Two embodiments of arranging for flow patterns are illustrated in FIGS. 8 and 9. In FIG. 8 the four heat exchanger core units illustrated schematically at 48 are held in spaced arrangement within a supporting frame 49 and suitably gasketed at the edges by gaskets 31, as described earlier, are provided with intermediate chambers 50 between the units and removable panels 51 associated with the core units 48 and defining the separating chambers 50. With the arrangement illustrated in FIG. 8 the hot gas 52 is divided into two streams and passes in series through a top core unit 48, then an intervening chamber 50 and then through the second unit 48 where it exits from the assembly as illustrated at 53. The make-up air 54 which is preheated by the hot gas 52 is also divided into two streams and passes in series through the assembly of units 48 and chambers 50 but transversely to the direction of flow of the hot gas 52. As an aid in separating these two gas streams for gas-to-gas heat interchange, there is also provided an intermediate chamber 54 at the center of the assembly defined in its entirety by panels 51.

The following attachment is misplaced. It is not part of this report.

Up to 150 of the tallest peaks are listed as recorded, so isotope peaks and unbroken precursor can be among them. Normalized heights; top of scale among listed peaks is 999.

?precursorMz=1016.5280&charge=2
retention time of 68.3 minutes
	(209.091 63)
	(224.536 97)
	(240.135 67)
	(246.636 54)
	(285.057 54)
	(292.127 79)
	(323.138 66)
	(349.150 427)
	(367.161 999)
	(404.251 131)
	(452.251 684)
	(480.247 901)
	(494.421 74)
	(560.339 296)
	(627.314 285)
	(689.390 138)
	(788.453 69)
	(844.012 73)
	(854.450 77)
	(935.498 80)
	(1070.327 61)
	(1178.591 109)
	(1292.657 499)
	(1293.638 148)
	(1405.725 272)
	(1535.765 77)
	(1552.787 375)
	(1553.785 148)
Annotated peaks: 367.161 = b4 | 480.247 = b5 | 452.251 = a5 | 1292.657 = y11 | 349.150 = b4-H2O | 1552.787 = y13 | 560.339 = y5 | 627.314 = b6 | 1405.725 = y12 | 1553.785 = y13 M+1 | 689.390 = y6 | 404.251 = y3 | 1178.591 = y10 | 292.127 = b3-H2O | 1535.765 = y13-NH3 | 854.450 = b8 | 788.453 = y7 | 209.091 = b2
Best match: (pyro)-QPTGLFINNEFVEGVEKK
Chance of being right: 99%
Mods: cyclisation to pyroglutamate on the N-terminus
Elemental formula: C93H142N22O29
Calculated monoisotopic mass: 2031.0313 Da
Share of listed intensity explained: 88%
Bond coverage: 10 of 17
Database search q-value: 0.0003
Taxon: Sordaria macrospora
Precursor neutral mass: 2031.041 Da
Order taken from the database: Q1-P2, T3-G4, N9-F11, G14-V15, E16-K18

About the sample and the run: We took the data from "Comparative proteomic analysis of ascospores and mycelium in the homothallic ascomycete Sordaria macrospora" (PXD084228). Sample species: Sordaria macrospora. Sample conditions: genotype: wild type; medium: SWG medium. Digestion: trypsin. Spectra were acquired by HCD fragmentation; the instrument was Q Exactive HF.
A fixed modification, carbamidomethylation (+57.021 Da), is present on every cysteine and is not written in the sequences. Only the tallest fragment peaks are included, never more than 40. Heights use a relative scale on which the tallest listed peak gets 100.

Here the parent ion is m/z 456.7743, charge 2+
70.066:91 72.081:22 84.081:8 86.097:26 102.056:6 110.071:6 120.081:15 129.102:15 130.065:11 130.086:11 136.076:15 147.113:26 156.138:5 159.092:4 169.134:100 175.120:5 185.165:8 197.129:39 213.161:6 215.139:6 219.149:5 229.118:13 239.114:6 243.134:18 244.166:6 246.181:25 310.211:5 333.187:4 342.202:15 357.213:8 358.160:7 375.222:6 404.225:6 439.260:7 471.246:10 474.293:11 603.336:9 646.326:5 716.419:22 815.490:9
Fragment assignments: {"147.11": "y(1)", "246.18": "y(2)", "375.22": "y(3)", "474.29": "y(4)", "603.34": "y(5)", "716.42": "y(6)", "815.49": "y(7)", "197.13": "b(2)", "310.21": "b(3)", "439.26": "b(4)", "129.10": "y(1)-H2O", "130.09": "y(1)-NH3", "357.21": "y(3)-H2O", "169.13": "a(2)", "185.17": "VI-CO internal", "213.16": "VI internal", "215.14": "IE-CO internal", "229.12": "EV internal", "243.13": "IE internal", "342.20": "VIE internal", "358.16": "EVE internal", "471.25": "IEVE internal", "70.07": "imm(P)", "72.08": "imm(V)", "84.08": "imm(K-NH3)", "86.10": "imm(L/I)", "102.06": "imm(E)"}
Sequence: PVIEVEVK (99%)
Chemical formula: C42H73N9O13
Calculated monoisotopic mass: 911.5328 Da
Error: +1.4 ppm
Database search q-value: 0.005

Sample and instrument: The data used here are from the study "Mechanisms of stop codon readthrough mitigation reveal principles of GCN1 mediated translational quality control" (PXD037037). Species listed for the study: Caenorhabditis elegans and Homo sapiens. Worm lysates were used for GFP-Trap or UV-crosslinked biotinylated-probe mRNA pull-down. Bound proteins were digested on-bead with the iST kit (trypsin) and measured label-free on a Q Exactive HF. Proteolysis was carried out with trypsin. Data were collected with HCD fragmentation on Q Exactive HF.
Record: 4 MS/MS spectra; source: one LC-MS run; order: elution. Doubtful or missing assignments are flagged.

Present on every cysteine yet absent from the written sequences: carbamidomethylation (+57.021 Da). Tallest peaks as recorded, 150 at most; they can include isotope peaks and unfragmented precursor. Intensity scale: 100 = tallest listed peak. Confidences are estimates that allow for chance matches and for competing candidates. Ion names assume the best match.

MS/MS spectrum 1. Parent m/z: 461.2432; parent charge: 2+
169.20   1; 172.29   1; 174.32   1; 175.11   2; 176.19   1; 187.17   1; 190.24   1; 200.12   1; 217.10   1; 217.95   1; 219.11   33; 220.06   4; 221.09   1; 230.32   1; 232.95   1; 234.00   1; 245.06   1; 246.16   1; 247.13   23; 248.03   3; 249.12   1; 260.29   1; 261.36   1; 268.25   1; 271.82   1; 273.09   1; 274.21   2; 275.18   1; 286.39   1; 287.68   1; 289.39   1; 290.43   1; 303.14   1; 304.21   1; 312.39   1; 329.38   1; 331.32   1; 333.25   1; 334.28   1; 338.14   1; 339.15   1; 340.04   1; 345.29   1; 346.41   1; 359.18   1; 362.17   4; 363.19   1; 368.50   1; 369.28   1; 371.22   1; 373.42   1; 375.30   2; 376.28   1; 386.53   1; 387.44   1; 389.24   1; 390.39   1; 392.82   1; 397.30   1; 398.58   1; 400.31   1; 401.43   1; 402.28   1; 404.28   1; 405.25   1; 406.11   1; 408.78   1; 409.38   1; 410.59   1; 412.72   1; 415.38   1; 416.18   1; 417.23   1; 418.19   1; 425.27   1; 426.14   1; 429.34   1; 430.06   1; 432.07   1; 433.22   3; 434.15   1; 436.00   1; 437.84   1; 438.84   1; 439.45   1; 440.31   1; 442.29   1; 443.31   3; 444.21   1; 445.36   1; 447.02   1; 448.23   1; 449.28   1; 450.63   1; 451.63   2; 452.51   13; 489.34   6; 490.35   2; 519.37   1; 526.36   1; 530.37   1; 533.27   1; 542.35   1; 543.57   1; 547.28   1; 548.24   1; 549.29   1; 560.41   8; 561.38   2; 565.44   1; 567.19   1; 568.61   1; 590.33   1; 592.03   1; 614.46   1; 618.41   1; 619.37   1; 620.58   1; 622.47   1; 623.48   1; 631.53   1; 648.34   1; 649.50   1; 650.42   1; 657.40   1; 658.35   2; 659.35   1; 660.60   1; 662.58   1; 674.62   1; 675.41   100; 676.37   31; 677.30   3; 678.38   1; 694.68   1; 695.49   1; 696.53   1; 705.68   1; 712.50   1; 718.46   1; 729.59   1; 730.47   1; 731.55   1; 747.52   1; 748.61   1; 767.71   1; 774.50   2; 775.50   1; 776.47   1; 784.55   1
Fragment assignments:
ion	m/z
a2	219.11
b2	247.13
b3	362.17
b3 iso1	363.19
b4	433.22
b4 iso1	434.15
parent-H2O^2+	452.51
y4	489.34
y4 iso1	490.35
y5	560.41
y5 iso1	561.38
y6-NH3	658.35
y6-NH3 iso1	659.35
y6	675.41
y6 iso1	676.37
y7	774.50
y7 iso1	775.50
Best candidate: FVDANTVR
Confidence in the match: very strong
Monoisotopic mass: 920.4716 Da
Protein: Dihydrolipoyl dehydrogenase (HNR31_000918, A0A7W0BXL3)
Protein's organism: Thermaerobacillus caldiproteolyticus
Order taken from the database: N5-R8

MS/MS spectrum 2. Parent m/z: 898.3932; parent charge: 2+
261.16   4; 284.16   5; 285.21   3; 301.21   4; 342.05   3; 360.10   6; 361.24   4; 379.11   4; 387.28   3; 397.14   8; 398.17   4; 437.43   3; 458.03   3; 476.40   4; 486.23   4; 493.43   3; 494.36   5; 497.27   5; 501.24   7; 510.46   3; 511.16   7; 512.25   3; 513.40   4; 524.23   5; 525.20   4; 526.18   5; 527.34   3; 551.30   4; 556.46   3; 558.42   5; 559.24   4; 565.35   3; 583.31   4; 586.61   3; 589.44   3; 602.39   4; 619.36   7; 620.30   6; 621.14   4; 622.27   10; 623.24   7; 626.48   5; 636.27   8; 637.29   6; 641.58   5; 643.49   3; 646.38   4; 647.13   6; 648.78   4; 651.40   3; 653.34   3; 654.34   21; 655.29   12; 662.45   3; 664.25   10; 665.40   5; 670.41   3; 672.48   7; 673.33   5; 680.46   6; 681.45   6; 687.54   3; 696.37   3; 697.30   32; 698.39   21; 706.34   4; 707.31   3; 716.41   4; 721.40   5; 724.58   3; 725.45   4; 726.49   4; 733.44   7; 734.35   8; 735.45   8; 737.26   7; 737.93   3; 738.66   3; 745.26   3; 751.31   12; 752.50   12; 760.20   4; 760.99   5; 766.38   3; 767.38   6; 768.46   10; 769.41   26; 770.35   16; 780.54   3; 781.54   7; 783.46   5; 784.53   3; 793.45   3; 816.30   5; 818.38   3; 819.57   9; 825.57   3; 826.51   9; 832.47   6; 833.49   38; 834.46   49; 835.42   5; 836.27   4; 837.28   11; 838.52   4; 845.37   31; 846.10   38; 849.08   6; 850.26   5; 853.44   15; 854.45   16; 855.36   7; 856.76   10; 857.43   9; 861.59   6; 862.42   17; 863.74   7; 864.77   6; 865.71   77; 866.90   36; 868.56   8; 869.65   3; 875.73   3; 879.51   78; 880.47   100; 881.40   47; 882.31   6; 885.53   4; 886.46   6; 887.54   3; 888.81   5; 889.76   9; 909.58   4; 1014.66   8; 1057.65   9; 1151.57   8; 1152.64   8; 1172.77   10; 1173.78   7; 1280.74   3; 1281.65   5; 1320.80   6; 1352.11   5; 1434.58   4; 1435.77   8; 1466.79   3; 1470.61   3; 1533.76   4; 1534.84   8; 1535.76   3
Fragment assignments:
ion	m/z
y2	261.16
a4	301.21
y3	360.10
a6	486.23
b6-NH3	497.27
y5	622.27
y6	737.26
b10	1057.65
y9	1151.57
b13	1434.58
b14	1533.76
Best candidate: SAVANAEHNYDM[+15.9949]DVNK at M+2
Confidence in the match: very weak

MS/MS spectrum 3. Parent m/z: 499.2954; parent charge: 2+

When two or more separated heat exchanger units 48 are placed in series, as is the case with the units 48 of FIG. 8, there is a tendency for contaminants carried by the gas streams to be trapped within and between the units. The large spaces or chambers 50 and 51 that are provided between the units 48 permit a workman to have access to these chambers for clean-out purposes. In fact, in extremely large installations an outer panel 51 may be provided with a hinged door as illustrated at 55 in open position in solid lines and in closed position in dotted lines so as to aid this access.
FIG. 9 is similar to FIG. 8 but illustrates how the routes of the hot gas 52 and the make-up air 54 may be changed by proper arrangement of the panels 51. This arrangement permits the hot gas to enter through the center of the unit and to be diverted laterally in two opposite directions so that this gas passes through only one core unit 48 and not in series through two and an intervening chamber 50 as in FIG. 8. The passage for the make-up air 54 in this FIG. 9 is essentially the same as in FIG. 8.